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I have some confusion on how to power a 1 hp DC winch motor that is intended to run off a 12 V battery. I need to precisely control the velocity of the motor and will need a PID controller to do this. Since speed of the motor is proportional to the supply voltage, is 12 V the maximum voltage and corresponding speed that the motor can reach? Can I apply a voltage greater than 12 V to it? I need to find a motor driver/controller that can handle the current draw. Does anyone know of a controller that can run this motor. Ideally it would have PID built in but it is not necessary. I believe my questions are from a lack of understanding of how voltage and current are related. Also the winch will not be spinning very fast(no more than a line speed of .5 feet per second). I am currently building a tachometer for the feedback control. Any help/suggestion is greatly appreciated.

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  • \$\begingroup\$ possible duplicate of Choosing a PID controller \$\endgroup\$ May 27 '11 at 18:25
  • \$\begingroup\$ not a duplicate but I had more specific questions to ask about the voltage and current. \$\endgroup\$
    – pdfj
    May 27 '11 at 18:50
  • \$\begingroup\$ This is like a better phrasing of your earlier question. (as identified by @Leon Heller). It would be good if you edited this detail into that question. \$\endgroup\$
    – JustJeff
    May 27 '11 at 19:55
  • \$\begingroup\$ If the motor is rated is 12Volt you should not go more than that- But there is always a margin. i suspect going up to 13.3 volts wont damage it - but it will cause undesired effects such as heat.. and possibly burn out the coils. \$\endgroup\$
    – Piotr Kula
    Jun 27 '11 at 17:21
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An unloaded DC engine runs with a speed proportional to the voltage, ideally without drawing any current (In practice, internal friction will cause the engine to draw some current). As you start loading the engine, the current will increase, and some power will be lost due to resistant losses in the windings. The applied voltage will now split into two parts. One part, the electric losses, is current times winding resistance, this part only generates heat in the engine. The other part is the voltage turning the engine. With load, current will increase, and your motor will slow down, unless you compensate by increasing the total voltage.

There are basically two things that can cause your engine to break down. If the engine is stalled, or you put too much energy into it, the resulting heat will burn of the windings and/or the brushes. A good way to avoid this is to have some current limit or fuse to limit the current if the engine is overloaded.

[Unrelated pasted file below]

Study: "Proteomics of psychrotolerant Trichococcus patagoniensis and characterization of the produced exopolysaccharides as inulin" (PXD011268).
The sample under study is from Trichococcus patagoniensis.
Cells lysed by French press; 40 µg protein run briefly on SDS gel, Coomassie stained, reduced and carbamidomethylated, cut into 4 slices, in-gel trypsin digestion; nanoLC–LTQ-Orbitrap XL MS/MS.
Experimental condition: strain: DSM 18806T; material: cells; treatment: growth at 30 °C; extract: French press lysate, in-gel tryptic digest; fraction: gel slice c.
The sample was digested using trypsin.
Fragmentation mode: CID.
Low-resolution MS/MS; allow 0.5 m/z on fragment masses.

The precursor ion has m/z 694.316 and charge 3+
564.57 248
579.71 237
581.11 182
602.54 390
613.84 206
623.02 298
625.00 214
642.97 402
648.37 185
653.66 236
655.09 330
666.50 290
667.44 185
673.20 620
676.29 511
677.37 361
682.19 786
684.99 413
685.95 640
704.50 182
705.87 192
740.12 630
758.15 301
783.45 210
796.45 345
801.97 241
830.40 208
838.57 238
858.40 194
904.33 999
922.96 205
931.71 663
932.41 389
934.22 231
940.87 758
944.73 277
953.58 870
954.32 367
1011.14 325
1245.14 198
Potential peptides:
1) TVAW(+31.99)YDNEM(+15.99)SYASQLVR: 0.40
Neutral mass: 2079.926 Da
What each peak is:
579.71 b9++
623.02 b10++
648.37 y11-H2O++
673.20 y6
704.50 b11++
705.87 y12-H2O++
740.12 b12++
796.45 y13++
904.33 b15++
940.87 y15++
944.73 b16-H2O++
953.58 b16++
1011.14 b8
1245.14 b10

If you let the engine go too fast. Centrifugal forces will cause the rotor to collapse. Typically the windings gets pulled out, until they touch the stator and gets ripped apart. This means you can apply more than the rated voltage on a loaded engine as long as you A) Don't let the engine over-rev. B) Don't let the engine get to hot.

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  • \$\begingroup\$ A very good and comprehensive answer. People sometimes get confused about brushed DC motor voltage rating. While the hi-pot works until, say, 500 V, the working voltage is limited by unloaded motor speed. Similarly, too high voltage can produce too much current in case of a stall. \$\endgroup\$
    – SunnyBoyNY
    Nov 6 '14 at 3:44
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Motor velocity control of motors is usually done through Pulse Width Modulation where the voltage remains constant but is switched off/on many times per second. The more time it spends "off" the slower it goes.

A low-power PWM generator can be fed through something like one or more MOSFETs to switch the main load. The "duty cycle", or percentage of time the PWM generator spends in the "on" position, can be from any source you like - an analogue input (potentiometer), a PIC microcontroller or such (which often have a PWM controller built in), or whatever you like.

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